Weed Appreciation Day is March 28 and in recognition of this important day, I’m writing about the common dandelion.
The dandelion, Taraxacum officinale, is a cool season perennial, having some of the first leaves to develop in early spring. Leaves can be used in salads and are high in potassium, calcium, iron, magnesium and vitamins C and E. The leaves will have a slightly bitter flavor that intensifies as the weather warms.
Foragers, those who like to look for their own food among the wild plants, and those wishing to harvest a local source of food, will like the abundance of dandelions found in the landscape. The flowers, too, can be harvested for different uses. Dandelion flower jelly is a clear bright yellow color with a flavor similar to honey. Dandelion flowers can also be made into wine and the roots roasted and ground for brewing a hot beverage similar to coffee.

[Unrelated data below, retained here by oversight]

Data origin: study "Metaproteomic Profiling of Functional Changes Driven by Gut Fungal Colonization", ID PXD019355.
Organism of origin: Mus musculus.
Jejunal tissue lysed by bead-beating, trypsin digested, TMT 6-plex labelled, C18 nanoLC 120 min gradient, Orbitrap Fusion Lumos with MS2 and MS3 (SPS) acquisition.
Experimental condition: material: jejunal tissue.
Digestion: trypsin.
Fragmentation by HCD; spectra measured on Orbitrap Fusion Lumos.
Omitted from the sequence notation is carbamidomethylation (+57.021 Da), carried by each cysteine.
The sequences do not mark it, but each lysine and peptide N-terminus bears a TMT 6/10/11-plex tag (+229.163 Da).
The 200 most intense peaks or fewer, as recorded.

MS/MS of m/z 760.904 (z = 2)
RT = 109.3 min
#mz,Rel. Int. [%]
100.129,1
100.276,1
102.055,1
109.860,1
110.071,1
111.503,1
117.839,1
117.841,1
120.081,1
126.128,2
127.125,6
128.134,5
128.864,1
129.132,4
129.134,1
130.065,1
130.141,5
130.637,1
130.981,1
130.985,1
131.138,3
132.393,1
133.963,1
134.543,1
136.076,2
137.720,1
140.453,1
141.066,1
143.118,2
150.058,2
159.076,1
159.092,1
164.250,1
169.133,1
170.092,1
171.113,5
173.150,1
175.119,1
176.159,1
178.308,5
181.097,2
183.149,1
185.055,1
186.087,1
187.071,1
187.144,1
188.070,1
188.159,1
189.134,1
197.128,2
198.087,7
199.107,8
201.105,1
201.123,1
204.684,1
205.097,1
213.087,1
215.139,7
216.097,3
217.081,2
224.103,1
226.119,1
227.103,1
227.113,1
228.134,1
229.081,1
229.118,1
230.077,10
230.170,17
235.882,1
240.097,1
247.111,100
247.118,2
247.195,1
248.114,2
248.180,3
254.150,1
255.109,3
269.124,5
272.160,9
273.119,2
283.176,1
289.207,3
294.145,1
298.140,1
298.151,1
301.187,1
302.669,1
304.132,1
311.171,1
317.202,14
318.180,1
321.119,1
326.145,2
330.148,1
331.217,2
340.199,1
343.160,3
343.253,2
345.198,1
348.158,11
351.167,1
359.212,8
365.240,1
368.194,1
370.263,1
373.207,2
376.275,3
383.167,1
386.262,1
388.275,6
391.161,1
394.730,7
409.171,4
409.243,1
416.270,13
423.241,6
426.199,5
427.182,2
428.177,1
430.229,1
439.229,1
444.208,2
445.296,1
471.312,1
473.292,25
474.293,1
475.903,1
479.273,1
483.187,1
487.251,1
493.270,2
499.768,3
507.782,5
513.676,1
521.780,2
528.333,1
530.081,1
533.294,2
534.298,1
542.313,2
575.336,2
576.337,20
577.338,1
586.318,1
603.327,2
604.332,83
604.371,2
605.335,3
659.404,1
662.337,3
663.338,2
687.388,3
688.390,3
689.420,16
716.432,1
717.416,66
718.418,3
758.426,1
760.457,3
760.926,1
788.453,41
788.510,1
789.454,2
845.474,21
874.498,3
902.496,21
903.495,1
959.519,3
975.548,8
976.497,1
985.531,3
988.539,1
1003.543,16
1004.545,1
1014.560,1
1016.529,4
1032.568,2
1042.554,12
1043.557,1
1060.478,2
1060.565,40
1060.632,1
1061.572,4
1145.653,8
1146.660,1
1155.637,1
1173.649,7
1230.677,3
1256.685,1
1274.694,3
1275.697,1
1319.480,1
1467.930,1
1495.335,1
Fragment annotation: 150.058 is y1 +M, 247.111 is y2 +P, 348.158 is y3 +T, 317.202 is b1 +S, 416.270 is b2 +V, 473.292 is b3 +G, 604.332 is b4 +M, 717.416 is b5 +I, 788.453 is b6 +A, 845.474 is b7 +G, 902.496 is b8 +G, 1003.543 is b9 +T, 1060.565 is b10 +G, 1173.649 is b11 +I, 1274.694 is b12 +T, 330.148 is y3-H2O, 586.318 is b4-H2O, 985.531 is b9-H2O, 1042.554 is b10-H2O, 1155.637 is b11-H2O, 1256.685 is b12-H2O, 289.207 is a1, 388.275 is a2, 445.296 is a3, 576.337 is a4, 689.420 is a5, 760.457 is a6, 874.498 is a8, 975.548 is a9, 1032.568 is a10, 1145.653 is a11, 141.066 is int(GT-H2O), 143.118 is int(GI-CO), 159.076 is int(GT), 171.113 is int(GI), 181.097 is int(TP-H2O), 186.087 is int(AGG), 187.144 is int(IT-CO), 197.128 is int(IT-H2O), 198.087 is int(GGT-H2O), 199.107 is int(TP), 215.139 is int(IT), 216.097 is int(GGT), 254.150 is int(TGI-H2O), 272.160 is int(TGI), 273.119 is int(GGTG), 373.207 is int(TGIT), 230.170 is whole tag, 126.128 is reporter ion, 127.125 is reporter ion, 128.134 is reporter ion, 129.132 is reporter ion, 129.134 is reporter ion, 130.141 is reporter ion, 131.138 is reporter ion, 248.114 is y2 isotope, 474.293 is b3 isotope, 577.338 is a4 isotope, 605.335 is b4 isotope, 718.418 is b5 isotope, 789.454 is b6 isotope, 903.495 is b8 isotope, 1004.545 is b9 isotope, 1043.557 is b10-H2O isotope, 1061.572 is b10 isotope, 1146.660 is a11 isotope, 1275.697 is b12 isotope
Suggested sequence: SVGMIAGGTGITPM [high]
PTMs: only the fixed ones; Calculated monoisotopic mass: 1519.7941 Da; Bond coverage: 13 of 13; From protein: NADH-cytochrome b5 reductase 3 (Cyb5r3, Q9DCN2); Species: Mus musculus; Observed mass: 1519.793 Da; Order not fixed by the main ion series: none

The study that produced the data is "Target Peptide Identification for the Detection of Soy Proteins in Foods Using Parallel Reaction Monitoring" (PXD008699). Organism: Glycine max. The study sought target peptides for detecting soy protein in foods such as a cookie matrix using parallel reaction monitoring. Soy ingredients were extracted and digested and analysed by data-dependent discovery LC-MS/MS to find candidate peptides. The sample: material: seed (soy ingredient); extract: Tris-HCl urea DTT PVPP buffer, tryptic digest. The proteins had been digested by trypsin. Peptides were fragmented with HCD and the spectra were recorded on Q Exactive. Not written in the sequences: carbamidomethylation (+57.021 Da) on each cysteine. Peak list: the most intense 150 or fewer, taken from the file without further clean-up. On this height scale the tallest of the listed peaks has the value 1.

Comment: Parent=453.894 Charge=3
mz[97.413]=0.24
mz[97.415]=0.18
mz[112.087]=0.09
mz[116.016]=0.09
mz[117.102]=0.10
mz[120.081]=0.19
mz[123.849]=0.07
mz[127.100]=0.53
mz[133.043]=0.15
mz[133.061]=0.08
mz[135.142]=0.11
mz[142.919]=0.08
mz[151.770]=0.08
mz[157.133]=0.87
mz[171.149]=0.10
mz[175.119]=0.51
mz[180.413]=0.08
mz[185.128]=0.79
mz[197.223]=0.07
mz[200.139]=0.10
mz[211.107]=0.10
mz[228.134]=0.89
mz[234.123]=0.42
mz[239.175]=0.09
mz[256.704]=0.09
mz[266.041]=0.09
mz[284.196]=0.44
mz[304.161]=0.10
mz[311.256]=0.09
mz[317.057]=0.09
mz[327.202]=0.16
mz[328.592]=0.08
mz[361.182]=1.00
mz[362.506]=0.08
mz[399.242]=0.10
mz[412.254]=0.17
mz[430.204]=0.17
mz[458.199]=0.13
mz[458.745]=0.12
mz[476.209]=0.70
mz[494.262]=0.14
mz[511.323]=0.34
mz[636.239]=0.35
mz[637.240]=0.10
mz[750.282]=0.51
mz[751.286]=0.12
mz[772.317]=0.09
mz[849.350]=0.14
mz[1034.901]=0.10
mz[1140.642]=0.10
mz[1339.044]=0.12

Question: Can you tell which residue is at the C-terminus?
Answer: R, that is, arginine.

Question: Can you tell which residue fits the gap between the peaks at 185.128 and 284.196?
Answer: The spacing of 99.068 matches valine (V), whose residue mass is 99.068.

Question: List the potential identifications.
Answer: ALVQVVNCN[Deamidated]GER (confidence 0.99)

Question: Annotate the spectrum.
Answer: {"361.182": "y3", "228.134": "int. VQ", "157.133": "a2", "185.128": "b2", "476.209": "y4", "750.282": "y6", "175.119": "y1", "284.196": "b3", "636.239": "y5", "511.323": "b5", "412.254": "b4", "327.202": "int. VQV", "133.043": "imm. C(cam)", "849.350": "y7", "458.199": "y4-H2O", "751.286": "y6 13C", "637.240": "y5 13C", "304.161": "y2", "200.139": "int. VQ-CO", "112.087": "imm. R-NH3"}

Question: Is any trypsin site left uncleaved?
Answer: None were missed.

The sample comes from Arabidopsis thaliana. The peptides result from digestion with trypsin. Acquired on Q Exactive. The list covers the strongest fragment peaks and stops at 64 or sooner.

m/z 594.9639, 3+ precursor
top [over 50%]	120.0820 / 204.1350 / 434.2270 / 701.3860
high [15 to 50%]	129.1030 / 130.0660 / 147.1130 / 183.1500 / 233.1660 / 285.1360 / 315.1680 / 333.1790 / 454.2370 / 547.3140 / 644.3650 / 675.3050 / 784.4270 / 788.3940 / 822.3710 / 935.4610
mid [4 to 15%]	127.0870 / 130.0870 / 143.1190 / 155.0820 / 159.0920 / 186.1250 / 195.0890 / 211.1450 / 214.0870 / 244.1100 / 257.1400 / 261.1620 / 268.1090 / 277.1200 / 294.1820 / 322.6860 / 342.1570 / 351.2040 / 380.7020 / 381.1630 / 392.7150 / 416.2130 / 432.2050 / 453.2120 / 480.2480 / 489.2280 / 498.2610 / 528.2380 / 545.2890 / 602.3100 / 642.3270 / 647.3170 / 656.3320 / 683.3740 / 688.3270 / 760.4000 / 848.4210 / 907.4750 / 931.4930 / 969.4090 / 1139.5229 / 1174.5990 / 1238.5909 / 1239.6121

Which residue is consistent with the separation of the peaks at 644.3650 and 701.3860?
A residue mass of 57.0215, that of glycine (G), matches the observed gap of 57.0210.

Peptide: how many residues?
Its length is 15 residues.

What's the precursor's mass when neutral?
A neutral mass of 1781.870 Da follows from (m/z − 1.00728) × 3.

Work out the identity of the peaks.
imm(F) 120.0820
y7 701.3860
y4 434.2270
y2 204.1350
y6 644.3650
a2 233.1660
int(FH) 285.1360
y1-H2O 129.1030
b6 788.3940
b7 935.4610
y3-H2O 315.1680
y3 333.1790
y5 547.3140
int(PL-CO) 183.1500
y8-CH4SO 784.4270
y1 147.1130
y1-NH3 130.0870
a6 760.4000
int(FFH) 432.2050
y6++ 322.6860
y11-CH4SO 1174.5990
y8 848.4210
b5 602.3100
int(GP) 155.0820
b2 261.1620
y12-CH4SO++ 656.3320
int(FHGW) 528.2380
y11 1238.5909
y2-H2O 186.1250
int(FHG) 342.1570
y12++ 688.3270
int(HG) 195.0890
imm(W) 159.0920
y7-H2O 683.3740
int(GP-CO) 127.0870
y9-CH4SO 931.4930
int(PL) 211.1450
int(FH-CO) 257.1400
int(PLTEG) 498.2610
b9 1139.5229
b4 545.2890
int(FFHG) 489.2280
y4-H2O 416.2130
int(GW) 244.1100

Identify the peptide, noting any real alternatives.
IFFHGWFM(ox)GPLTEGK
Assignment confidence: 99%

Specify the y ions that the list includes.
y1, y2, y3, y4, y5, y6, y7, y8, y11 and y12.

Pollinators, like our native bees, appreciate dandelions because the flowers are one of the earliest food sources of the season. The flowers are a composite, with a flower head consisting of disc flowers (the fertile part at the center) and the ray flowers (the outside “petals” that are the “yoo hoo, here I am!” draw for pollinators).
If you’re harvesting dandelions, make sure you know for a fact that the plants haven’t been treated with a herbicide, no matter what part of the plant you use or how well you plan to wash it. Flowering slows once the heat of summer is upon us and harvested leaves will have a much more bitter flavor.
Dandelions can be fun too. There isn’t a kid out there who doesn’t enjoy making the flowers into a necklace, blowing away the fluffy seeds, and presenting a bouquet to his/her mom!